Some of you may be familiar with the traditional wedding rhyme of what a bride should wear for luck on her wedding day…something old, something new, etc. As a way to call attention to old vulnerabilities, why they are never truly “old,” and to wish you luck, I punned it this way. Even though it doesn’t quite rhyme, you’ll get the point:
- Something Old: vulnerabilities and misconfigurations
- Something New: publicly available exploits
- Something Borrowed: time
- Something Blue: you, when you are exploited
The fact is that all systems have vulnerabilities, which include glitches, flaws or weaknesses. We all know and understand this. How you choose to address these vulnerabilities and the associated risk will determine how they impact the security of your systems now and into the future.
One of the biggest challenges you face is keeping up with all the system updates and patches that vendors release on a regular basis. Adding to this challenge is that some of your systems, like ERP, can be quite large, complex and customized. This can make applying patches and updates even more difficult when downtime is not an option and maintenance windows are limited.
Your ERP systems, such as SAP and Oracle E-Business Suite (EBS), are incredibly vital to your business and support many of your organization’s most business-critical applications. Each ERP systems vendor releases its patches and updates on a regular schedule to address identified issues and vulnerabilities.
- SAP Security Notes are released on the second Tuesday of every month
- Oracle Critical Patch Updates (CPUs) are released on the second Tuesday of the first month of each quarter
Ultimately, it is then your responsibility to keep your systems updated and patched and decisions often need to be made – weighing the risk versus the impact to the business. As an example, if the vulnerability risk is low (no known exploits), but the business impact of applying the patch is high (i.e. significant resources required, massive system reconfiguration, extended downtime), you may choose to accept the risk and not apply the patch. This decision may make perfect sense today, but what happens down the road when an exploit becomes public, targeting the vulnerability you accepted the risk for? You guessed it…it’s now at a high-risk level and immediate remediation will be required.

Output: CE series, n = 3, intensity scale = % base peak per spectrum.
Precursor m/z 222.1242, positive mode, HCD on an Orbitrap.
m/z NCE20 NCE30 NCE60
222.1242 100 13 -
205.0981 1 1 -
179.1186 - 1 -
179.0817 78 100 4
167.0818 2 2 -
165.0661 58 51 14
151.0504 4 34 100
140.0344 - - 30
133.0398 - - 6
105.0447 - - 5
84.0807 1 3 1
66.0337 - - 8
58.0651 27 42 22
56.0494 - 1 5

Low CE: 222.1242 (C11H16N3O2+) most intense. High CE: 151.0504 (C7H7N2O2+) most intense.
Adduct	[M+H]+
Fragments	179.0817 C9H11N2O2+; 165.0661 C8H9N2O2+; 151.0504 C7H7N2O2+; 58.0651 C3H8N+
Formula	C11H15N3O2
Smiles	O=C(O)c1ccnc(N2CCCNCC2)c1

This is the exact scenario that was highlighted with the public release of the 10KBLAZE exploits. The targeted vulnerabilities were user misconfigurations in SAP applications that SAP addressed with three separate Security Notes over a 10-year period. So why were an estimated 90% of SAP customers using these applications still potentially affected? Many SAP customers chose to accept the risk because it was low at the time and the effort to apply the fixes was high. So, while the potential impact to the business was always there, the public availability of these exploits exponentially increased the potential for an attack. Now, the original low risk level of this old vulnerability is hitting nuclear levels of criticality.
What’s the moral to the story? You need to be diligent about applying SAP Security Notes and Oracle CPUs. These vendors are trying to keep you protected. And, while it may be OK to accept risk for certain vulnerabilities for a period of time, you cannot forget about them. As the 10KBLAZE exploits showed, old vulnerabilities can become critical with little to no notice. Additionally, using a solution like the Onapsis Security Platform that continually monitors and assesses your ERP systems will help you better manage vulnerabilities and show you exactly what patches are installed or missing. Join us at the Gartner Security and Risk Management conference in June to stop by our booth and learn more!